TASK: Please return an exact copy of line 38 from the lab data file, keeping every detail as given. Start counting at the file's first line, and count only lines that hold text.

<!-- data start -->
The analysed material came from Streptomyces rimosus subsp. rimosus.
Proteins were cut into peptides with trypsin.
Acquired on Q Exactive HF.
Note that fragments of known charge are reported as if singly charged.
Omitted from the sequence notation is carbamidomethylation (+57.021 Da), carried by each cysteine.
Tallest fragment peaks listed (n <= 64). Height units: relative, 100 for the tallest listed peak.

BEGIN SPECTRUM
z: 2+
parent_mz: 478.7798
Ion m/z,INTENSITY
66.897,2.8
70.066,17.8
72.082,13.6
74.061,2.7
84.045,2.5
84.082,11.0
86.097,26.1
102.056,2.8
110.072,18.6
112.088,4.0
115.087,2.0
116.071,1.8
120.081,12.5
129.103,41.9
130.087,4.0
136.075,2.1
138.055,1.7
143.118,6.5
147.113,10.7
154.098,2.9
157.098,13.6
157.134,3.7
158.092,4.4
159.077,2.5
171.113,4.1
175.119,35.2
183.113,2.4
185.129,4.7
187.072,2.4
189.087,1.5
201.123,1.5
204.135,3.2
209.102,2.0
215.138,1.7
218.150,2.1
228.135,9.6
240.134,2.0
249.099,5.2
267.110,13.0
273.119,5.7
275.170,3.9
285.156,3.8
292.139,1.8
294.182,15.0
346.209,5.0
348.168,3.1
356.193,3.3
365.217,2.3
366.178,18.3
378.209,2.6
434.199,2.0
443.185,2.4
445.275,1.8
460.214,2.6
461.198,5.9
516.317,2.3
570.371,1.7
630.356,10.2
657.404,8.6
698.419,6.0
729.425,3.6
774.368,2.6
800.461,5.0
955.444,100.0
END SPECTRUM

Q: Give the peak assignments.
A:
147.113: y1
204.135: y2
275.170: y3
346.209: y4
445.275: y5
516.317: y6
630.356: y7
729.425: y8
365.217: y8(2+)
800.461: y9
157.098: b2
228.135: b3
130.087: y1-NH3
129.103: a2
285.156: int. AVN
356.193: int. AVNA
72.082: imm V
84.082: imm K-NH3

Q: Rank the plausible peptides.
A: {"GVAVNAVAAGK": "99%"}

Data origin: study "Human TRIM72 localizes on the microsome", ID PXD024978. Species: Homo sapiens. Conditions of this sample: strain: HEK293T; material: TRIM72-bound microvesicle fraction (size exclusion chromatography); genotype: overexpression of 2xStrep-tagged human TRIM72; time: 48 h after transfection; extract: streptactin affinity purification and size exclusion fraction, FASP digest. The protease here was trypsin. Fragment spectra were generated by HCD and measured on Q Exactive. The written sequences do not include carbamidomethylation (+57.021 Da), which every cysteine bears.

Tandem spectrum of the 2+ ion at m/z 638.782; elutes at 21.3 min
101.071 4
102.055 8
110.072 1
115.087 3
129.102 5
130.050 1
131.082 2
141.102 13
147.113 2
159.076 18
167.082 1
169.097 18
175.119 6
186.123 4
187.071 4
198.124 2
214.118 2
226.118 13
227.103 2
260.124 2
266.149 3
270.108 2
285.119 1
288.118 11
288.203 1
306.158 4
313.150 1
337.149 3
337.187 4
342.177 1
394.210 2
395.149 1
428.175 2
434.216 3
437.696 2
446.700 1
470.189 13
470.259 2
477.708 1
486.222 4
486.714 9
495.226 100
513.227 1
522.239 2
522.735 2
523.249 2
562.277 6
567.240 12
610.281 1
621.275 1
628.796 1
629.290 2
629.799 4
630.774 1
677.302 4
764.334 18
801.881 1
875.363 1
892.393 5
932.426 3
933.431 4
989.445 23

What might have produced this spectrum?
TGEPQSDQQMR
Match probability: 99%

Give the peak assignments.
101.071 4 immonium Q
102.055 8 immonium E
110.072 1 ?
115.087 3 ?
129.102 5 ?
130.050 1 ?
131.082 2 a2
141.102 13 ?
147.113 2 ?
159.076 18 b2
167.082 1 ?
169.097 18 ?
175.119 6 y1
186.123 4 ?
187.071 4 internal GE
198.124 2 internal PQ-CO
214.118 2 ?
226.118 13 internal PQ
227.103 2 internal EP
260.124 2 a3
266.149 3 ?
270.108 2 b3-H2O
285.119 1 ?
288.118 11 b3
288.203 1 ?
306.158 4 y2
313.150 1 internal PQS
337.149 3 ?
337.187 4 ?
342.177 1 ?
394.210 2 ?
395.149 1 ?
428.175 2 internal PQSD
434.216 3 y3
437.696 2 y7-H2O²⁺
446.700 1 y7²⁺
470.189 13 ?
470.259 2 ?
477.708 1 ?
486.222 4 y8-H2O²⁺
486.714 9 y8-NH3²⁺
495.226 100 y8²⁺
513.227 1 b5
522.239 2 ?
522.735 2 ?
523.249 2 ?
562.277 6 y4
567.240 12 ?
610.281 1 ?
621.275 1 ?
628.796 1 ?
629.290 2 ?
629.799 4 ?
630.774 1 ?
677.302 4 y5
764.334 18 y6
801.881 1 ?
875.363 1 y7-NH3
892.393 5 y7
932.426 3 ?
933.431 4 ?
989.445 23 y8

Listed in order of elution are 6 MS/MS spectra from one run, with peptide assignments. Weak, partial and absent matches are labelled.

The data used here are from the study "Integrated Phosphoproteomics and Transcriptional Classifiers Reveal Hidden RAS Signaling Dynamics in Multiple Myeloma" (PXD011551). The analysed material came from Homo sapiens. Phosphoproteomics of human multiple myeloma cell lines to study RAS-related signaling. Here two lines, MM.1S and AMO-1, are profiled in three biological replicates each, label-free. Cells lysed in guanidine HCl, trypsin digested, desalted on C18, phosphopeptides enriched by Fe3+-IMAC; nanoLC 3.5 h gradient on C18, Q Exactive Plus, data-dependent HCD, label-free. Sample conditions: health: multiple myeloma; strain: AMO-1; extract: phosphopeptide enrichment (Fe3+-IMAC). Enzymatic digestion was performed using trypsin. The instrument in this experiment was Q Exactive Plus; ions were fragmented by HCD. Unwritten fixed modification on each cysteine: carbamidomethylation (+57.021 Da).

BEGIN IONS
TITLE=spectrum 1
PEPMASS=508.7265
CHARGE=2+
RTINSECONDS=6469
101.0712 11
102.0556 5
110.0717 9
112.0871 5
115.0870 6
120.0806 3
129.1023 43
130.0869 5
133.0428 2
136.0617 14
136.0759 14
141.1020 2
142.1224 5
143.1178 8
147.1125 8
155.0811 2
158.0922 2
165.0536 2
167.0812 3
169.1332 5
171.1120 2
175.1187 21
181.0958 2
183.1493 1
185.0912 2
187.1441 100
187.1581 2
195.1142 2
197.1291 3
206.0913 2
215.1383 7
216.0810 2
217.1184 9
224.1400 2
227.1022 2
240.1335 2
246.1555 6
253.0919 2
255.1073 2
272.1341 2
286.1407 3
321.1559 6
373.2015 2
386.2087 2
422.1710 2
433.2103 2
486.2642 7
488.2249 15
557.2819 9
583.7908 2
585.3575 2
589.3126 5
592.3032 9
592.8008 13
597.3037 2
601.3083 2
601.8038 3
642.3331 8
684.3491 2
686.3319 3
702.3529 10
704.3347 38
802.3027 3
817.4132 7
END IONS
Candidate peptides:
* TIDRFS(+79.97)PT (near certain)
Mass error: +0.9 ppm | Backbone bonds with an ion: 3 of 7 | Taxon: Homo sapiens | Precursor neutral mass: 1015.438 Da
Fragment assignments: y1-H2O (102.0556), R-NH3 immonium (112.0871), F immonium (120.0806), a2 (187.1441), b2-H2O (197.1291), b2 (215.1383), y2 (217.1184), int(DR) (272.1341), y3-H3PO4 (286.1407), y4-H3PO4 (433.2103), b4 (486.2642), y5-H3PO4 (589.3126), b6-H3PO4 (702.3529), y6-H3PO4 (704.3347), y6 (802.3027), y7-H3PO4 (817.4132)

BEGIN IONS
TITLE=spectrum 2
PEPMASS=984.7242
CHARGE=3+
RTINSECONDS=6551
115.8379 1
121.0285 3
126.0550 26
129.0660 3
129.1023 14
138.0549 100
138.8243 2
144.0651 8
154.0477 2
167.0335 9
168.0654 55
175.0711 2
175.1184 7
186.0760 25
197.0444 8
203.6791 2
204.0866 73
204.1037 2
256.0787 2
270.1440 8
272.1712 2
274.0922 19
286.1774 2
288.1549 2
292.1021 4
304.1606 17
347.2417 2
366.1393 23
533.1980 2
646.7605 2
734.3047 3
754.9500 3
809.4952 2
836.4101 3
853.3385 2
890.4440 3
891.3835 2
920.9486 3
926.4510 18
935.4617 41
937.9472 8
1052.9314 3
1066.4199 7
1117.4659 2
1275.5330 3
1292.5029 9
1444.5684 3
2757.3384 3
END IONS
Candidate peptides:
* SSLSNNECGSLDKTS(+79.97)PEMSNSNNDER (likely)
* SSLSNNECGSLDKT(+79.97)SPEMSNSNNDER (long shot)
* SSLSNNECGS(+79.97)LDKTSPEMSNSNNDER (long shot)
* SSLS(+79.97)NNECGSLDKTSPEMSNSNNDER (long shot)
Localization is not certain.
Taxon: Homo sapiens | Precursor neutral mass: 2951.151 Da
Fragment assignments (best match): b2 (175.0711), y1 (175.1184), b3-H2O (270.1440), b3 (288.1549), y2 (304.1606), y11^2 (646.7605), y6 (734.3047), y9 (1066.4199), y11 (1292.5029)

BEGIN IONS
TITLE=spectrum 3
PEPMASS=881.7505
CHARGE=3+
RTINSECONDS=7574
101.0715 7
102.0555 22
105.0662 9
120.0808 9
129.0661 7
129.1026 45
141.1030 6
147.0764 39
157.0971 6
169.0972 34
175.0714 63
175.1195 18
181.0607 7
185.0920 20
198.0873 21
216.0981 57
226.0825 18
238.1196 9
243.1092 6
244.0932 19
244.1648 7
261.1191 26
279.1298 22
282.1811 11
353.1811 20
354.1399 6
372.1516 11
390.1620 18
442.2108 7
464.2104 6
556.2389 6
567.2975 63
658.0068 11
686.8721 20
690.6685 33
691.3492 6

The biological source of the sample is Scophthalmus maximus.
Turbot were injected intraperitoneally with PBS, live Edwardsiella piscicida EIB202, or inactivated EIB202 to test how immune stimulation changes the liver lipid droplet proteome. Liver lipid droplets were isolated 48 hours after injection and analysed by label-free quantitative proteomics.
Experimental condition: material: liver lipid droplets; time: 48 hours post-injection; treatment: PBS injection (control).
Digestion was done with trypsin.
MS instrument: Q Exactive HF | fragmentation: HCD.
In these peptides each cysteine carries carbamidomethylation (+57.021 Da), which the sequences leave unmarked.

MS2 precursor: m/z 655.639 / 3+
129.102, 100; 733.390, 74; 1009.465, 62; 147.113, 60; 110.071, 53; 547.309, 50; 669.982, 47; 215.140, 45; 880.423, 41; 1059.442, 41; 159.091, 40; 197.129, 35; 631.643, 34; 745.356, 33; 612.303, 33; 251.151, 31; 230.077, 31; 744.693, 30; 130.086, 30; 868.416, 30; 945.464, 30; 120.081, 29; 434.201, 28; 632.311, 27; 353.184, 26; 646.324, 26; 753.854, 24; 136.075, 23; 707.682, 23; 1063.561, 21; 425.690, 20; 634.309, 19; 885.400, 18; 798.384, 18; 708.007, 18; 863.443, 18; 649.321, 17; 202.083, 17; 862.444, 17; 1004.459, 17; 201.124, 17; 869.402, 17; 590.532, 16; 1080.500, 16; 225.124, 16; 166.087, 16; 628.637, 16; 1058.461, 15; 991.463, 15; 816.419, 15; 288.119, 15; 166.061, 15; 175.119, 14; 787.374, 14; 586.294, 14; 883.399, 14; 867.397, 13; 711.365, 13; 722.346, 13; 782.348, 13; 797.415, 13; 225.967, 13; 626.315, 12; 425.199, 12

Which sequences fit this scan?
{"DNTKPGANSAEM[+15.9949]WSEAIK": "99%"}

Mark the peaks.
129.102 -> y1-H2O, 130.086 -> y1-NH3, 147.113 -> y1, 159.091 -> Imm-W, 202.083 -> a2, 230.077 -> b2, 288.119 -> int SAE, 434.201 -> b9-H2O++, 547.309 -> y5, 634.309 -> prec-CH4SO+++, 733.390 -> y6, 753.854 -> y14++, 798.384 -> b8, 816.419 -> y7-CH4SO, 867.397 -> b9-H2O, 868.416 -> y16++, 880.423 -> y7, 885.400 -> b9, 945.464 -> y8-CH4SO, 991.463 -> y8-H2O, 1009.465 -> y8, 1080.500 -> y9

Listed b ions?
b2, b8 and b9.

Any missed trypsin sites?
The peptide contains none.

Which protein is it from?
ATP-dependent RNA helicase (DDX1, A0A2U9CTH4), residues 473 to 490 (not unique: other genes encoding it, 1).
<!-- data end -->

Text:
185.129,4.7